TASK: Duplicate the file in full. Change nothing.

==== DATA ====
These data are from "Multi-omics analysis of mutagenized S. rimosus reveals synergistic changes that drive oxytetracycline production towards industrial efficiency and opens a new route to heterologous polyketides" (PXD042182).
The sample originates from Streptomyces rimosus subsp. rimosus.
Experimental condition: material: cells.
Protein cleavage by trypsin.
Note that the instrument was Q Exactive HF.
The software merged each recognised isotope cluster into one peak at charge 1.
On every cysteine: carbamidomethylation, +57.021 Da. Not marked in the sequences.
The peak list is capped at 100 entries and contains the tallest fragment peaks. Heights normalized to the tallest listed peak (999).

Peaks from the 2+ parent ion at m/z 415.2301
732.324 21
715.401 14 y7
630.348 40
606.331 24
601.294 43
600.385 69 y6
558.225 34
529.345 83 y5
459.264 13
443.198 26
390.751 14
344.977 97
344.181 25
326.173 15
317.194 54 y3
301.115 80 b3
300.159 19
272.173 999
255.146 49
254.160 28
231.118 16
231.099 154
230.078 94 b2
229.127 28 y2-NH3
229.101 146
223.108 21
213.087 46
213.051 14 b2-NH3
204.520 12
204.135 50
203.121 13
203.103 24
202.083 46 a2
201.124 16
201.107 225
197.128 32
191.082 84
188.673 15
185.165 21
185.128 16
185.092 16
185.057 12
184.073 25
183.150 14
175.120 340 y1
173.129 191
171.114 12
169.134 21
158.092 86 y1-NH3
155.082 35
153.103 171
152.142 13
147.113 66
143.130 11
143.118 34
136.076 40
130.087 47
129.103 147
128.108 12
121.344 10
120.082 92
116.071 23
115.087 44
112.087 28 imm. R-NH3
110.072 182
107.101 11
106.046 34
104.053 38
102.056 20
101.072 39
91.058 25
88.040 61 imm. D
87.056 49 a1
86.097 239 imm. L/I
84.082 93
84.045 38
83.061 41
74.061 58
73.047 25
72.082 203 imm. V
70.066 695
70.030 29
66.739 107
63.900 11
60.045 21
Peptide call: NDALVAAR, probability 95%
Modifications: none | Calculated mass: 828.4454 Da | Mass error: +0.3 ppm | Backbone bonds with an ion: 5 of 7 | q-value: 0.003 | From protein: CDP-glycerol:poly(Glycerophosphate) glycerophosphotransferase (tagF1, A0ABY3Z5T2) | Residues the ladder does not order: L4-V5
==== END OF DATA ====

These data are from "Multi-omics analysis of mutagenized S. rimosus reveals synergistic changes that drive oxytetracycline production towards industrial efficiency and opens a new route to heterologous polyketides" (PXD042182).
The sample originates from Streptomyces rimosus subsp. rimosus.
Experimental condition: material: cells.
Protein cleavage by trypsin.
Note that the instrument was Q Exactive HF.
The software merged each recognised isotope cluster into one peak at charge 1.
On every cysteine: carbamidomethylation, +57.021 Da. Not marked in the sequences.
The peak list is capped at 100 entries and contains the tallest fragment peaks. Heights normalized to the tallest listed peak (999).

Peaks from the 2+ parent ion at m/z 415.2301
732.324 21
715.401 14 y7
630.348 40
606.331 24
601.294 43
600.385 69 y6
558.225 34
529.345 83 y5
459.264 13
443.198 26
390.751 14
344.977 97
344.181 25
326.173 15
317.194 54 y3
301.115 80 b3
300.159 19
272.173 999
255.146 49
254.160 28
231.118 16
231.099 154
230.078 94 b2
229.127 28 y2-NH3
229.101 146
223.108 21
213.087 46
213.051 14 b2-NH3
204.520 12
204.135 50
203.121 13
203.103 24
202.083 46 a2
201.124 16
201.107 225
197.128 32
191.082 84
188.673 15
185.165 21
185.128 16
185.092 16
185.057 12
184.073 25
183.150 14
175.120 340 y1
173.129 191
171.114 12
169.134 21
158.092 86 y1-NH3
155.082 35
153.103 171
152.142 13
147.113 66
143.130 11
143.118 34
136.076 40
130.087 47
129.103 147
128.108 12
121.344 10
120.082 92
116.071 23
115.087 44
112.087 28 imm. R-NH3
110.072 182
107.101 11
106.046 34
104.053 38
102.056 20
101.072 39
91.058 25
88.040 61 imm. D
87.056 49 a1
86.097 239 imm. L/I
84.082 93
84.045 38
83.061 41
74.061 58
73.047 25
72.082 203 imm. V
70.066 695
70.030 29
66.739 107
63.900 11
60.045 21
Peptide call: NDALVAAR, probability 95%
Modifications: none | Calculated mass: 828.4454 Da | Mass error: +0.3 ppm | Backbone bonds with an ion: 5 of 7 | q-value: 0.003 | From protein: CDP-glycerol:poly(Glycerophosphate) glycerophosphotransferase (tagF1, A0ABY3Z5T2) | Residues the ladder does not order: L4-V5